Latest hospital data also shows there were 1,413 admissions on February 8, down 17 per cent on a week beforehand.

The tumbling statistics come as ministers use the Parliamentary recess to draft their strategy to learn to ‘live with Covid’ like flu, which is due to be unveiled on February 21.

Care workers were added to the shortage occupations list on Christmas Eve — which includes professions where the UK as too few staff.

The Migration Advisory Committee — which manages the list — said at the time that visa rules should be relaxed ‘immediately’ to help with ‘severe and increasing difficulties’ in the workforce. 

Ms Patel said today: ‘The changes we’ve made to the health and care visa will bolster the workforce and help alleviate some of the pressures currently being experienced.’ 

Announcing plans for the change in December, Mr Javid said: ‘It is vital we continue to do all we can to protect the social care sector during the pandemic and beyond.

‘These measures, together with the series of support packages announced since September, will help us ensure short term sustainability and success for our long-term vision to build social care back better.’ 

Nadra Ahmed, the chair of the National Care Association, said today homes were being over-charged by agencies as they tried to plug staffing gaps.

She said the relaxation would help to ease the crisis.

But warned homes were already facing delays in the application process.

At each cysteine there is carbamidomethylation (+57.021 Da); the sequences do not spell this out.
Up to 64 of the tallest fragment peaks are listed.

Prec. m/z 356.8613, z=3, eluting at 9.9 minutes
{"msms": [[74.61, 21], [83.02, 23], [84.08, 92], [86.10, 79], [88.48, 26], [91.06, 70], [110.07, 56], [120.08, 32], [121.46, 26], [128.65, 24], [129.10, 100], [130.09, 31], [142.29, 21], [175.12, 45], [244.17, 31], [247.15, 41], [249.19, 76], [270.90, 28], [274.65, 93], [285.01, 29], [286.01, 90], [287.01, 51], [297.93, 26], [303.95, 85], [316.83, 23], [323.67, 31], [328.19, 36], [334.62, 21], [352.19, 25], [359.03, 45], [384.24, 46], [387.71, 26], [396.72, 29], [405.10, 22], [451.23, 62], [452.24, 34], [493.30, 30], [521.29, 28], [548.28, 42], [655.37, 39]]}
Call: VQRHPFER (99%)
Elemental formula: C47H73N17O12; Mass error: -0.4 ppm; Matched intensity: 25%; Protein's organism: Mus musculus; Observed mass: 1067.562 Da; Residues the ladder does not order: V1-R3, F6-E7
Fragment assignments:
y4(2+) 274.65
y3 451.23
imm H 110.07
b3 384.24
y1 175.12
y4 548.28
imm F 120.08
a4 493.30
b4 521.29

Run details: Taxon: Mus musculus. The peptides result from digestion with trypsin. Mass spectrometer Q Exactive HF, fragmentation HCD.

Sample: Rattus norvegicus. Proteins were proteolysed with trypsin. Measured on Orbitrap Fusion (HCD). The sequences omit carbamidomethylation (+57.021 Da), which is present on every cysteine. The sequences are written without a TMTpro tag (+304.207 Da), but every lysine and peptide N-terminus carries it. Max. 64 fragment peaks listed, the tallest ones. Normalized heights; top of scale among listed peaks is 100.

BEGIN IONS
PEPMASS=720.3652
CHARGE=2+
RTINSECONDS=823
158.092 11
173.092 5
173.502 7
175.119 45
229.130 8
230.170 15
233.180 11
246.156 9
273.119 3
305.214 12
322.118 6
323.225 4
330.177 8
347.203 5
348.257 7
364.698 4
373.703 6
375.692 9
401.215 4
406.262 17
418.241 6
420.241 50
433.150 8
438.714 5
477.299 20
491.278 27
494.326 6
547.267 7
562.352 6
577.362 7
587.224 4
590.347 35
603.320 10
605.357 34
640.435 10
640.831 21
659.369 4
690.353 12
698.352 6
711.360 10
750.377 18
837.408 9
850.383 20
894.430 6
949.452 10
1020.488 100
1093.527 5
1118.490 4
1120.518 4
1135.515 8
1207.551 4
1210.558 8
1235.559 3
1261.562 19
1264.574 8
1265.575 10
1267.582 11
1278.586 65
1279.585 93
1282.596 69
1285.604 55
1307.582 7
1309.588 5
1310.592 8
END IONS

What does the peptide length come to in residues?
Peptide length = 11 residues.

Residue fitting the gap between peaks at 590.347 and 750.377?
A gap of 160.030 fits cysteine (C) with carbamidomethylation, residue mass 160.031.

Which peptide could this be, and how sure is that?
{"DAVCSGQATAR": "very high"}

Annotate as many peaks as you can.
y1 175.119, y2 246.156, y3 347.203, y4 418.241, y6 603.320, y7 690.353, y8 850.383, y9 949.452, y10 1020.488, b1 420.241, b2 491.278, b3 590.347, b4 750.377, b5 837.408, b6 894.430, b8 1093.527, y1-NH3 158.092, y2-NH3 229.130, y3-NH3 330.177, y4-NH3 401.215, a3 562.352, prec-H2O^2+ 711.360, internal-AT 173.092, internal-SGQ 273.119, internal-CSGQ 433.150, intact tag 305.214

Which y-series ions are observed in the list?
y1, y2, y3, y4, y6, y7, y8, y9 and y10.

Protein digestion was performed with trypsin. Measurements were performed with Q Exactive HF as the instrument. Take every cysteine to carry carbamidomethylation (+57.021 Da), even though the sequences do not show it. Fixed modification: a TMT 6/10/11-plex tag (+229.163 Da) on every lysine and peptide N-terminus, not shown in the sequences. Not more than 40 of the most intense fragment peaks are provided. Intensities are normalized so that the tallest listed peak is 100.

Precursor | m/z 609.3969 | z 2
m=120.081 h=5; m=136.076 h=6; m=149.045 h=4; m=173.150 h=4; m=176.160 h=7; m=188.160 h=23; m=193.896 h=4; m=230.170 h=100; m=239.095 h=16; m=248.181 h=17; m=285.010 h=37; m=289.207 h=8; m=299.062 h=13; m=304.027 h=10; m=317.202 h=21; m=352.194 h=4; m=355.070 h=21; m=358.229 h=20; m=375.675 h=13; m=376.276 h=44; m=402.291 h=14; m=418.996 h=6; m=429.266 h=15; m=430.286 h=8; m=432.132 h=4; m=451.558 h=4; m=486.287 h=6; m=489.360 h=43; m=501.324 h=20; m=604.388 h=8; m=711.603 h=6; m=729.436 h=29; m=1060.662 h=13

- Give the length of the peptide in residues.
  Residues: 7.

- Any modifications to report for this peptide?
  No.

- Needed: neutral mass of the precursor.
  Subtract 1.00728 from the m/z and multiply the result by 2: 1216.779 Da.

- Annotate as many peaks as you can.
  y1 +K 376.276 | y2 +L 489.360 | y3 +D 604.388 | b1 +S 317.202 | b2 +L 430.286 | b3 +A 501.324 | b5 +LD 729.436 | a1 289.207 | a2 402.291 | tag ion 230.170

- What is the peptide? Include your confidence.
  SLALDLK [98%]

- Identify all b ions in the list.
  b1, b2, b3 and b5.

She told BBC Radio 4’s Today programme: ‘We are being held to ransom by agencies at this time and they’re charging extortionate rates, which providers (care homes) are having to pay.’

She added: ‘I think this (the immigration rules easing) is a slightly easier way of doing it, but the process has not been simplified — which I hoped it would be.

‘The Home Office isn’t able to cope with the number of applications at this point in time.’ 

The Independent Care Group, which represents providers in York and north Yorkshire, also welcomed the move but said it was already plagued by bureaucracy.

Chairman Mike Padgham said providers are ‘experiencing lengthy delays in getting the licences needed to recruit staff, which is the last thing we need’.

He continued: ‘We need these staff to provide care today and tomorrow, not some time in the future when the bureaucracy is sorted out. The Government needs to streamline this process, or we will be no better off.

‘This obstacle should never have been put in our way in the first place. But then once a decision had been taken to remove it, we should not have had to wait this long – it was announced on Christmas Eve after all.

‘Now we are finding that there are further delays. It is simply not acceptable for a sector that is on its knees already.

‘The people who need care and those providing it deserve better than this.’

Last year’s announcement came after campaigners accused the Government of excluding care workers from its new immigration system and ignoring the role they have played during the coronavirus pandemic.